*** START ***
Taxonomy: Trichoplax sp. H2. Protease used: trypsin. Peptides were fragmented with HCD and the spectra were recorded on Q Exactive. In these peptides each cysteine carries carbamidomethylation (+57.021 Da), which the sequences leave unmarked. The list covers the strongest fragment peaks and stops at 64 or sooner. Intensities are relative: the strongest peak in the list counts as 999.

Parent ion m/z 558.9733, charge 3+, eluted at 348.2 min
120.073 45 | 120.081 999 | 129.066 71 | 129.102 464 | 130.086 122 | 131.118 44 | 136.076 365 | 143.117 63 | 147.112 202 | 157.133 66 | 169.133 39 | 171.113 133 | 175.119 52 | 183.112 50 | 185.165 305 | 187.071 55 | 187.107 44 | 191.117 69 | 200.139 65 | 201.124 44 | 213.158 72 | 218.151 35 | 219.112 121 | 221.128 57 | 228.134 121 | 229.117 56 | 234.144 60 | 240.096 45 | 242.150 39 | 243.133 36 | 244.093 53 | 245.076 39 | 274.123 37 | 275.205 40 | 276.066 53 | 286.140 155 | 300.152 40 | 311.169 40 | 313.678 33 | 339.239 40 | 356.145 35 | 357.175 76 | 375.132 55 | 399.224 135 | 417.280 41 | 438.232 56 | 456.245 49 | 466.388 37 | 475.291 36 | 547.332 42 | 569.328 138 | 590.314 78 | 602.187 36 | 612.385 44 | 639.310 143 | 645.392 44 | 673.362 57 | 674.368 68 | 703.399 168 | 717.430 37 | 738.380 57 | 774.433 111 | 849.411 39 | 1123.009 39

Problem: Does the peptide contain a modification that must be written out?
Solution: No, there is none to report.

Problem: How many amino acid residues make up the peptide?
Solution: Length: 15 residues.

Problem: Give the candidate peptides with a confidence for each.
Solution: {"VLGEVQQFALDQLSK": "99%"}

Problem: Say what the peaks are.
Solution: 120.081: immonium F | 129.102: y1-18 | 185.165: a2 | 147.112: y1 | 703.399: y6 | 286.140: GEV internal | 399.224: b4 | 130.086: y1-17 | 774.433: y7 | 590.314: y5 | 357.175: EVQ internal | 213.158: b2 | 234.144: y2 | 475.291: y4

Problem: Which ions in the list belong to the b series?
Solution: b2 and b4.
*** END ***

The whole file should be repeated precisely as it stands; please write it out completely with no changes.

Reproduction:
Taxonomy: Trichoplax sp. H2. Protease used: trypsin. Peptides were fragmented with HCD and the spectra were recorded on Q Exactive. In these peptides each cysteine carries carbamidomethylation (+57.021 Da), which the sequences leave unmarked. The list covers the strongest fragment peaks and stops at 64 or sooner. Intensities are relative: the strongest peak in the list counts as 999.

Parent ion m/z 558.9733, charge 3+, eluted at 348.2 min
120.073 45 | 120.081 999 | 129.066 71 | 129.102 464 | 130.086 122 | 131.118 44 | 136.076 365 | 143.117 63 | 147.112 202 | 157.133 66 | 169.133 39 | 171.113 133 | 175.119 52 | 183.112 50 | 185.165 305 | 187.071 55 | 187.107 44 | 191.117 69 | 200.139 65 | 201.124 44 | 213.158 72 | 218.151 35 | 219.112 121 | 221.128 57 | 228.134 121 | 229.117 56 | 234.144 60 | 240.096 45 | 242.150 39 | 243.133 36 | 244.093 53 | 245.076 39 | 274.123 37 | 275.205 40 | 276.066 53 | 286.140 155 | 300.152 40 | 311.169 40 | 313.678 33 | 339.239 40 | 356.145 35 | 357.175 76 | 375.132 55 | 399.224 135 | 417.280 41 | 438.232 56 | 456.245 49 | 466.388 37 | 475.291 36 | 547.332 42 | 569.328 138 | 590.314 78 | 602.187 36 | 612.385 44 | 639.310 143 | 645.392 44 | 673.362 57 | 674.368 68 | 703.399 168 | 717.430 37 | 738.380 57 | 774.433 111 | 849.411 39 | 1123.009 39

Problem: Does the peptide contain a modification that must be written out?
Solution: No, there is none to report.

Problem: How many amino acid residues make up the peptide?
Solution: Length: 15 residues.

Problem: Give the candidate peptides with a confidence for each.
Solution: {"VLGEVQQFALDQLSK": "99%"}

Problem: Say what the peaks are.
Solution: 120.081: immonium F | 129.102: y1-18 | 185.165: a2 | 147.112: y1 | 703.399: y6 | 286.140: GEV internal | 399.224: b4 | 130.086: y1-17 | 774.433: y7 | 590.314: y5 | 357.175: EVQ internal | 213.158: b2 | 234.144: y2 | 475.291: y4

Problem: Which ions in the list belong to the b series?
Solution: b2 and b4.